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See the Masai's Majestic Lions with Naturetrek

Last Sunday’s episode of the BBC wildlife series 'Dynasties,' narrated by Sir David Attenborough, might have shattered some illusions about the life of the so-called 'King of the Beasts.' Here were Lions that, rather than lording it effortlessly over all the inhabitants of Kenya’s Masai Mara, were portrayed as surprisingly vulnerable. We watched the dramatic moment that a youthful male Lion was surrounded by a pack of 20 Spotted Hyaenas and were captivated as Charm the Lioness protected her very young cubs from a herd of angry African Buffalo intent on trampling them to death. In a neat twist, even the beleaguered Blue Wildebeest, so often the collateral damage in wildlife films (and did you spot the one snaffled by a Nile Crocodile almost incidentally, without any mention in the commentary?) got one over its old enemy. One lucky wildebeest managed to fight off an attack by the wounded and weakened Lioness Sienna, and you could almost delight in its snort of triumph as it broke free. Meanwhile the flies, forever buzzing about the animals’ faces in almost every scene, seemed intent on making life difficult.

The Lions’ lifestyle and social structure is hardly a breeze, either. Prides are matriarchal, which means that females sometimes remain in the same pride as their mothers for all their lives, but all males must invariably leave. The latter, if they wish to reproduce, are then compelled to take over a pride by force, which they will sometimes do as teams, like the cousins Red and Tatu. The takeover is invariably brutal, and usually involves the new males killing or forcibly ejecting any young, non-breeding animals already in the pride. It’s nasty, but on average a male’s reproductive life is very short, just 2-3 years!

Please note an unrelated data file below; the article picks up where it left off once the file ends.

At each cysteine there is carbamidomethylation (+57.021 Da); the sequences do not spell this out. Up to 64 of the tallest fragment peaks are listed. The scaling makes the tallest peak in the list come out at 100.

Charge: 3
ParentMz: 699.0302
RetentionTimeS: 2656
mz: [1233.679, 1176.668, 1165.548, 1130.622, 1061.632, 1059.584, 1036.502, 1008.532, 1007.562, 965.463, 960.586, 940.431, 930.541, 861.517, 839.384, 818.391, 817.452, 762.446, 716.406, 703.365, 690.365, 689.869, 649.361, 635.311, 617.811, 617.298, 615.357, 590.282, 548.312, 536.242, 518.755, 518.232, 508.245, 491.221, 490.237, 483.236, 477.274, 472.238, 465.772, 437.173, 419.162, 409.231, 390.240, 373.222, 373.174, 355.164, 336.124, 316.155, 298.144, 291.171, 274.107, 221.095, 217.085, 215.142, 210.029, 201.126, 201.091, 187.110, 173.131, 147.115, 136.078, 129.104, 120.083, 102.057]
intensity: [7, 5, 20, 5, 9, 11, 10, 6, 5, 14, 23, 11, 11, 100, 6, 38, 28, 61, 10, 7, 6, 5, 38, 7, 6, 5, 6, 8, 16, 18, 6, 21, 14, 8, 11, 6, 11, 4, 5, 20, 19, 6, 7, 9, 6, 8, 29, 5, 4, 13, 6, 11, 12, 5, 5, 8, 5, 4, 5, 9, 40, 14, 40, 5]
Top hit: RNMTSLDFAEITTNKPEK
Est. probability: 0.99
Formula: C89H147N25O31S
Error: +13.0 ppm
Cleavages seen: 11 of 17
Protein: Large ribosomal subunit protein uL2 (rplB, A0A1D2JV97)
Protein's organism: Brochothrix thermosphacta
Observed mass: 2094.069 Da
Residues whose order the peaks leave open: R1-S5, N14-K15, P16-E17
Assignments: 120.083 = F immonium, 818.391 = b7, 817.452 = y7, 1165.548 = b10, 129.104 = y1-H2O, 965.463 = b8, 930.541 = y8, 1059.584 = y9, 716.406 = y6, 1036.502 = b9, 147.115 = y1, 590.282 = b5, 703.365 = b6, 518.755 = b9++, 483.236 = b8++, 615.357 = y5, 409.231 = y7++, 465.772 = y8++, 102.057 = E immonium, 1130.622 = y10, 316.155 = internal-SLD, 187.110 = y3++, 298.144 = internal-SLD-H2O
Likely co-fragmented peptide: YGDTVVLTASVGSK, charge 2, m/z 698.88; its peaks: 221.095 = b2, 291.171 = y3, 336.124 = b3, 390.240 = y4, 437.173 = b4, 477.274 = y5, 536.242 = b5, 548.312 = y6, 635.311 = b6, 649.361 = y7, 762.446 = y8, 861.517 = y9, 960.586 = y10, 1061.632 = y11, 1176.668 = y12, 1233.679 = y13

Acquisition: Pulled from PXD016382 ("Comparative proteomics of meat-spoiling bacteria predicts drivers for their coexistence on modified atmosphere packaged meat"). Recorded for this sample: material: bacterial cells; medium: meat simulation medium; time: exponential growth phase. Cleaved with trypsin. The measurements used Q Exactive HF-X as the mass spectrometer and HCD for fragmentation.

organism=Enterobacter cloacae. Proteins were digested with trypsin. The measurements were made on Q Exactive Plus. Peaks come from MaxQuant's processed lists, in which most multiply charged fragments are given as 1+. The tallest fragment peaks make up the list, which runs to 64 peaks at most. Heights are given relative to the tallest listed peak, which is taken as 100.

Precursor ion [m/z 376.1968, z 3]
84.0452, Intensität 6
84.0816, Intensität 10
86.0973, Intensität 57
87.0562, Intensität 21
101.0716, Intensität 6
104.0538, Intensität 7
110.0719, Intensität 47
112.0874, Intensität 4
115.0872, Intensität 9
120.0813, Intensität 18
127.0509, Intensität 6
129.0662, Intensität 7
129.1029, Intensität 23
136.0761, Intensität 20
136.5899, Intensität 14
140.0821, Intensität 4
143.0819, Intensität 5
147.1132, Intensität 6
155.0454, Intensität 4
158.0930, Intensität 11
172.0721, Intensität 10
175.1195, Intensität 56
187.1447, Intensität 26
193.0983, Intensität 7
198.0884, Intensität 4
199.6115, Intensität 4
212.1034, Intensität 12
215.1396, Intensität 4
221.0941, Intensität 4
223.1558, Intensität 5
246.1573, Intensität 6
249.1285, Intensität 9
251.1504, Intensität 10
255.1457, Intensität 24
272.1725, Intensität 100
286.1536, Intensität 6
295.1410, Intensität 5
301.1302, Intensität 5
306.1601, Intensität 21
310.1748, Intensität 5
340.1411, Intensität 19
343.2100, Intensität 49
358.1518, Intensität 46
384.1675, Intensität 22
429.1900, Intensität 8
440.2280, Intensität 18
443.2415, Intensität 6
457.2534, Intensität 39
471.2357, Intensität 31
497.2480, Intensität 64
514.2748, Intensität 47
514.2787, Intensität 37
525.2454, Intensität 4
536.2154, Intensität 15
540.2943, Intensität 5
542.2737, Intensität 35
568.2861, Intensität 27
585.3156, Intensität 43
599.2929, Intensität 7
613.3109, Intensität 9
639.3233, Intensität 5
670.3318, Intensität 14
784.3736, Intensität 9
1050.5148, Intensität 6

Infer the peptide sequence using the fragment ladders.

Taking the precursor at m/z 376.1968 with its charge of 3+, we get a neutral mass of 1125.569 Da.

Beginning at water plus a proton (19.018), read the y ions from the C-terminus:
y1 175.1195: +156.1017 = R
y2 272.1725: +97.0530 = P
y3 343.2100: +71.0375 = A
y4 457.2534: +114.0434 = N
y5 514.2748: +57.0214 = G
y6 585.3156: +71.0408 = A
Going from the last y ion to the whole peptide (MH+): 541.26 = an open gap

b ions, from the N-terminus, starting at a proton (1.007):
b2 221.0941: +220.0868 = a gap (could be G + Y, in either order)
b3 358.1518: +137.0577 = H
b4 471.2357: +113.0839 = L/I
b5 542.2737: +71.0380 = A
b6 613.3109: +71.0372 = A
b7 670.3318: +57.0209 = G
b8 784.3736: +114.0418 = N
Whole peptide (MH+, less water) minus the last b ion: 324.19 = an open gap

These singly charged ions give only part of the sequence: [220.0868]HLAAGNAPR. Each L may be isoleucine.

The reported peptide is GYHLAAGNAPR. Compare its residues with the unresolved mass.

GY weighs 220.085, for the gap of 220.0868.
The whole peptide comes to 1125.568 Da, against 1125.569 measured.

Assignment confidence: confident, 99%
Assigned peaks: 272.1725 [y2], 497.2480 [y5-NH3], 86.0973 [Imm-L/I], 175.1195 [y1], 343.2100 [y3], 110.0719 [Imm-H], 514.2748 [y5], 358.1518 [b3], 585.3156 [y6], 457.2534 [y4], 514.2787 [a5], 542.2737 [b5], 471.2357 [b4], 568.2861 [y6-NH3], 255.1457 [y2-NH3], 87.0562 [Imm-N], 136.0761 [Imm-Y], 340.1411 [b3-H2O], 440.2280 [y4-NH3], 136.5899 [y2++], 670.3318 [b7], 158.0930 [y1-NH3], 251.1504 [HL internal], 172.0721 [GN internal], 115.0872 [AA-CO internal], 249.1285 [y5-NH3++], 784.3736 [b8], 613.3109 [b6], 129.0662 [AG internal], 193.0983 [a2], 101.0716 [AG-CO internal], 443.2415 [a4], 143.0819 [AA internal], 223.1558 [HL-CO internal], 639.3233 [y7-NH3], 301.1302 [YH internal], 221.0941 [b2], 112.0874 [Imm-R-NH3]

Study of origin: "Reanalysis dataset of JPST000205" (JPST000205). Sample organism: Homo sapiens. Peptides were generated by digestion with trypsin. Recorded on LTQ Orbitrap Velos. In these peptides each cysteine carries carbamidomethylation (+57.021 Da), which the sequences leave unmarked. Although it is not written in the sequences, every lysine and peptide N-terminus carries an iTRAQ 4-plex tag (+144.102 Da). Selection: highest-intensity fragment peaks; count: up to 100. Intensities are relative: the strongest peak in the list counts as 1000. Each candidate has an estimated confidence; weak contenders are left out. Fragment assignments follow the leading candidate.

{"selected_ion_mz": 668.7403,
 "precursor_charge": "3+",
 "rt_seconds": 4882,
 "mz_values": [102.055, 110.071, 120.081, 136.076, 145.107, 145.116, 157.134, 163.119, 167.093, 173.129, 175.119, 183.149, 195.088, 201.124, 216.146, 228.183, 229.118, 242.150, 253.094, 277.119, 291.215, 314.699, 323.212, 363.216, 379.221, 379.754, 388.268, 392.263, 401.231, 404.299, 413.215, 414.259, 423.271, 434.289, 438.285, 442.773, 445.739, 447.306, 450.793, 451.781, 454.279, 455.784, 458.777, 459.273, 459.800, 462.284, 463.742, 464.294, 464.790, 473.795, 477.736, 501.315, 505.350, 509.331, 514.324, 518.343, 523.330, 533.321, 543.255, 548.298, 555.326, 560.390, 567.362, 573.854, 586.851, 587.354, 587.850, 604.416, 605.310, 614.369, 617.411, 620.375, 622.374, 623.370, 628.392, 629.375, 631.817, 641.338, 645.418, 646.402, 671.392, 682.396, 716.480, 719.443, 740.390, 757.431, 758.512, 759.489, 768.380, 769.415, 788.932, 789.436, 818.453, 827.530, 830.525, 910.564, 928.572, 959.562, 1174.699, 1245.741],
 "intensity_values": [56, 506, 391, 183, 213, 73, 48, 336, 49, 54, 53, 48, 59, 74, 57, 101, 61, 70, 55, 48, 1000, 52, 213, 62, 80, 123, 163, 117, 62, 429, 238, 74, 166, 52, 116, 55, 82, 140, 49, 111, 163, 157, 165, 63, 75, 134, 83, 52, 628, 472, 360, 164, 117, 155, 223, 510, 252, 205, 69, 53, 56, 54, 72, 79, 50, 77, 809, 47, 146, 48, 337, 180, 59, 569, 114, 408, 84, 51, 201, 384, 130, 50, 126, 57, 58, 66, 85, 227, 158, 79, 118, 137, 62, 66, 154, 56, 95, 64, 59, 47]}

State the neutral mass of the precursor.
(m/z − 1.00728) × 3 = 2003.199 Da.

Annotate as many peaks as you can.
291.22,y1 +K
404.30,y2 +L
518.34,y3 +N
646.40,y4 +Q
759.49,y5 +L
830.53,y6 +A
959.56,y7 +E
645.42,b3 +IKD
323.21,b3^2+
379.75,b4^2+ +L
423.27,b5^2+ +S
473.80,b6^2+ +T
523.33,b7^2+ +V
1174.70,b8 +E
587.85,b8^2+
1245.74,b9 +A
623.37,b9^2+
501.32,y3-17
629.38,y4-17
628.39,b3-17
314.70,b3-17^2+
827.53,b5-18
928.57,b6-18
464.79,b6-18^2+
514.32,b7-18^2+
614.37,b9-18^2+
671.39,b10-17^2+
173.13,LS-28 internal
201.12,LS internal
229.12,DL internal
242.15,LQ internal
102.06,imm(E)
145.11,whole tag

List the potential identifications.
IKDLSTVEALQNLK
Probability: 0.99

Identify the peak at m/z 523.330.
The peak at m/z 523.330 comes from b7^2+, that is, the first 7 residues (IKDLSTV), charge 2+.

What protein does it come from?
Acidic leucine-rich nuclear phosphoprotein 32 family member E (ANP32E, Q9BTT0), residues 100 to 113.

Yet, not surprisingly, the harshest problem that pride-leader Charm and her vulnerable pride (the Marsh Pride, made famous by Big Cat Diary) had to cope with was a human one. Forced to the edge of their territory, these animals came into conflict with (illegal) herders who were protecting their livestock with poisonous bait. The scenes depicting the sickened animals were just that – sickening; one youngster, we learned from the last part of the programme, died owing to the effects of poison, and another adult also disappeared.

It is heart-breaking to report, and many of us in our youth would never believe that it could ever have happened – but Lions as a species are disappearing. According to the IUCN, they are now classified as ‘Vulnerable’. Once found in much of south-west Asia they are now confined to just one location in Gujarat, India. Meanwhile, in their stronghold of Africa, Lion numbers are falling fast and, despite this programme giving an estimate of 20,000 individuals, there could be as few as 15,000 left. Space for this magnificent predator is running out.

Things are not critical yet, however, and fortunately there are still many places in Sub-Saharan Africa where Lions roam free. The area featured in the programme, Kenya’s incomparable Masai Mara Game Reserve, is probably the best location in the world for big cats and is home to a very healthy Lion population. Should you visit the reserve with Naturetrek you can also enjoy all the other animals, large and small, that share these famous Lions’ domain – for example, did you spot the Burchell’s Zebra, Topi, Secretary Birds, Helmeted Guineafowl and some very angry Hippos?

Our tours that offer regular sightings of Lions include:

Wildlife of Kenya's Masai Mara next departs on 18th October 2019 and costs £2,995

Zambia's South Luangwa National Park next departs on 6th September 2019 and costs £3,595

Botswana's Desert & Delta (Mammals) next departs on 6th April 2019 and costs £3,295 

South Africa – Just Cats next departs on 7th October 2019 and costs £4,895

South Africa's Rare Mammals next departs on 28th April 2019 and costs £5,795

South Africa – The Cape & Kalahari next departs on 25th August 2019 and costs £5,895 

Namibia's Etosha Pan & Skeleton Coast next departs on 29th October and costs £6,595

Tanzania's Highlights next departs on 17th January 2019 and costs £6,595

India – Rare Mammals & Birds of Gujurat next departs on 10th February and costs £3,595 

You may also wish to read about all of our Big Cat Holidays.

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